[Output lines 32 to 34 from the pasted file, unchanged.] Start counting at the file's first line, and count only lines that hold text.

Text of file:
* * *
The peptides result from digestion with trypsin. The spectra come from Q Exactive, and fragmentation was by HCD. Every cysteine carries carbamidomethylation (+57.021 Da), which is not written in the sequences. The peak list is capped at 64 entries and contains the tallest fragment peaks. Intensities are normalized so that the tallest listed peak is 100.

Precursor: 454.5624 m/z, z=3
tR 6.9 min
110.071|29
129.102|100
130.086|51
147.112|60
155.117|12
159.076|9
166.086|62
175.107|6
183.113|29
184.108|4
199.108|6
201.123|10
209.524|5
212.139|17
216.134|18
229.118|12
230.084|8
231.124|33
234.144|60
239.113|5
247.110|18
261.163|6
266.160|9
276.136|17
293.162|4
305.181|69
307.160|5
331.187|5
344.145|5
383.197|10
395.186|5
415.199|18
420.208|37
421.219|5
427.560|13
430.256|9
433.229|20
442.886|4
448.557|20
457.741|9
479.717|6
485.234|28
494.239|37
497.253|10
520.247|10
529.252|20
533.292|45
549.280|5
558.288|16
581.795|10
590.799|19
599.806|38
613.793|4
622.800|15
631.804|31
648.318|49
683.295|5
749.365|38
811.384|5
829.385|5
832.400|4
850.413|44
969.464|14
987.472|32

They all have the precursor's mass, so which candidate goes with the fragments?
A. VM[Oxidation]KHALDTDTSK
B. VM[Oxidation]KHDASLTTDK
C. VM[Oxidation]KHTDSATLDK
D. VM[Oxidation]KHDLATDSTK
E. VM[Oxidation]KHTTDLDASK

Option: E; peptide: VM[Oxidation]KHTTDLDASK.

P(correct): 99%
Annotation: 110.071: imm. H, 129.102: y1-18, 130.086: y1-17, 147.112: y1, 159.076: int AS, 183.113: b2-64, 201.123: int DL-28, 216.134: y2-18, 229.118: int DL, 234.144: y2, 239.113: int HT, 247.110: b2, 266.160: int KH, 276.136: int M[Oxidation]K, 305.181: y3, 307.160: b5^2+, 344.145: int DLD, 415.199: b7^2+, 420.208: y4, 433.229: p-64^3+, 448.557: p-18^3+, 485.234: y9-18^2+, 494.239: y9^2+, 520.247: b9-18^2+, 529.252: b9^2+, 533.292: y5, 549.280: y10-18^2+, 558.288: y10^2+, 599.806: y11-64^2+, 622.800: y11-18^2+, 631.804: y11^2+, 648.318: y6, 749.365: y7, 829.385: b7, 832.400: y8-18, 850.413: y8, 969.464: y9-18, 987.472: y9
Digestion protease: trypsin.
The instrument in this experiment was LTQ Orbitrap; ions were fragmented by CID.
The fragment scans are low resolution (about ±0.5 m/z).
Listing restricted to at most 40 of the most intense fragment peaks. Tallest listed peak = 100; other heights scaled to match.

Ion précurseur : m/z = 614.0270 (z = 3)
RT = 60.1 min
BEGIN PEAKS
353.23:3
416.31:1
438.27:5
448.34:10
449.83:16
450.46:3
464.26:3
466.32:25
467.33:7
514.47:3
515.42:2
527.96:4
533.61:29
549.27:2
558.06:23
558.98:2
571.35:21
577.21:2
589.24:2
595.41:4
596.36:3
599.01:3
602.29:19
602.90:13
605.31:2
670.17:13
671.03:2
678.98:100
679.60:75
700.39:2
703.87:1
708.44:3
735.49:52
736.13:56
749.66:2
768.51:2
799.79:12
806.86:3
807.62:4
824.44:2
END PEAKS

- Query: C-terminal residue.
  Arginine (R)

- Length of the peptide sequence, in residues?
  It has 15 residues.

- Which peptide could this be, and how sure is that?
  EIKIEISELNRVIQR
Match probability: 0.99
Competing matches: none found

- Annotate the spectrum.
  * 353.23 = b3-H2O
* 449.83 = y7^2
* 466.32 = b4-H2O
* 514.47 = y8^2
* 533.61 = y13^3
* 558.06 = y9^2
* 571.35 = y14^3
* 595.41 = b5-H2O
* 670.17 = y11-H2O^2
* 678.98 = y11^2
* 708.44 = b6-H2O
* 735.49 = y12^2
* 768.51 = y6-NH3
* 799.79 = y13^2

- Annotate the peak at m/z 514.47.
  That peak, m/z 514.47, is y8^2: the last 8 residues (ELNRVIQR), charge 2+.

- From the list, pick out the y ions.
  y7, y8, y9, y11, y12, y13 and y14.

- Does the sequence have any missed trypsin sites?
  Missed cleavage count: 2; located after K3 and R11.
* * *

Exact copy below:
344.145|5
383.197|10
395.186|5